Vol. 38, No. 18
OSU reaffirms principles of academic freedom
In classrooms across the country, students and faculty are wrestling with the issue of academic freedom. What is it, what limits should be placed on it and what rights do students and faculty have when it comes to the dialog that can and should go on in the higher education arena?
The political climate has become so charged that in June 2005, the American Council of Education - the major coordinating body for the nation's higher education institutions - issued a statement concerning academic freedom and intellectual pluralism on American campuses. Included in the statement are the following six principles:
-- Academic freedom and intellectual pluralism are core principles of America's higher education system;
This statement was subsequently endorsed in October 2005 by Ohio's Inter-University Council, a consortium of public universities. The IUC went on to pass a resolution recommending that all four-year public universities across the state communicate the six principles to their respective campus communities.
President Karen Holbrook was one of the 15 Ohio university presidents to sign the resolution, expressing Ohio State's ongoing commitment to academic rights and responsibilities. Michael Sherman, vice provost for academic administration, is leading the initiative to inform faculty and students about relevant procedures for addressing concerns.
"The Office of Academic Affairs is taking the lead in communicating and upholding the principles," Sherman said. "Our plans include interactions at a number of regularly scheduled faculty governance meetings, including the University Senate Steering Committee, the Committee on Academic Freedom and Responsibility, and Faculty Council."
Student governance groups will be encouraged to disseminate the principles to their constituents, with Sherman serving as a resource to those who have questions.
"It's important that faculty familiarize themselves with appropriate classroom discussion and, consistent with their syllabus, remain committed to evaluating students on the thought process, substance and factual accuracy of their work - not on whether the student's view conflicts or supports their own," Sherman said. "Knowing that this has now come to the forefront of academic responsibility should encourage faculty to re-examine their classroom and grading practices."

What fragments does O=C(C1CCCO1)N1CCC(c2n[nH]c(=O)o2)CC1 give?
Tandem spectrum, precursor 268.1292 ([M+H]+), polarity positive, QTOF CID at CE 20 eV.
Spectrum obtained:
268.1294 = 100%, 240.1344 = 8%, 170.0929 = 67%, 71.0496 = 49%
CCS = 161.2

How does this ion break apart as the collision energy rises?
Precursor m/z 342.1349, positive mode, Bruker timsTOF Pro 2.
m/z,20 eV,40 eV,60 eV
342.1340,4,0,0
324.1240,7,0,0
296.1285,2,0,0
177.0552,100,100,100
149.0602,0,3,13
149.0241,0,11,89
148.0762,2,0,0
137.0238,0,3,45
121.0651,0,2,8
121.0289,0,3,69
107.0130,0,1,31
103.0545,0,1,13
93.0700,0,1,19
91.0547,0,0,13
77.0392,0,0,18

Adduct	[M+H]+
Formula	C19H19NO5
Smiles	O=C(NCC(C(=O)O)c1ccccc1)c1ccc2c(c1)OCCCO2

According to a March 9 memo to Sherman from Ohio State's Committee on Academic Freedom and Responsibility, much of the substance of the ACE statement is conveyed in the University Faculty Rules, notably in section 3335-5-01 on academic freedom and responsibility.
"CAFR finds that the current University Faculty Rules do support essential principles of academic freedom and responsibility, and do provide a clear institutional process to address cases where a student believes those principles have been violated," the statement concluded.
Sherman said information about academic responsibility and the established channels for addressing related grievances will be included in new student and faculty orientation packets, in new faculty and graduate associate sessions held by Faculty and TA Development and through the university's faculty, staff and student communication vehicles. The information also can be acquired online through the Office of Academic Affairs Web site at http://oaa.osu.edu/pdf/Academic_Rights_and_Responsibilities.doc.
"Ohio State has always prized freedom of thought and expression, respect for multiple points of view and the civil and open expression of these views," said Executive Vice President and Provost Barbara Snyder. "By encouraging renewed consideration of these issues across our campus, we are nurturing the most fundamental academic right - that of the free exchange of ideas. My hope is that all members of the university community will reflect further on the foundations of academic inquiry and, so, the very purpose of an institution of higher learning."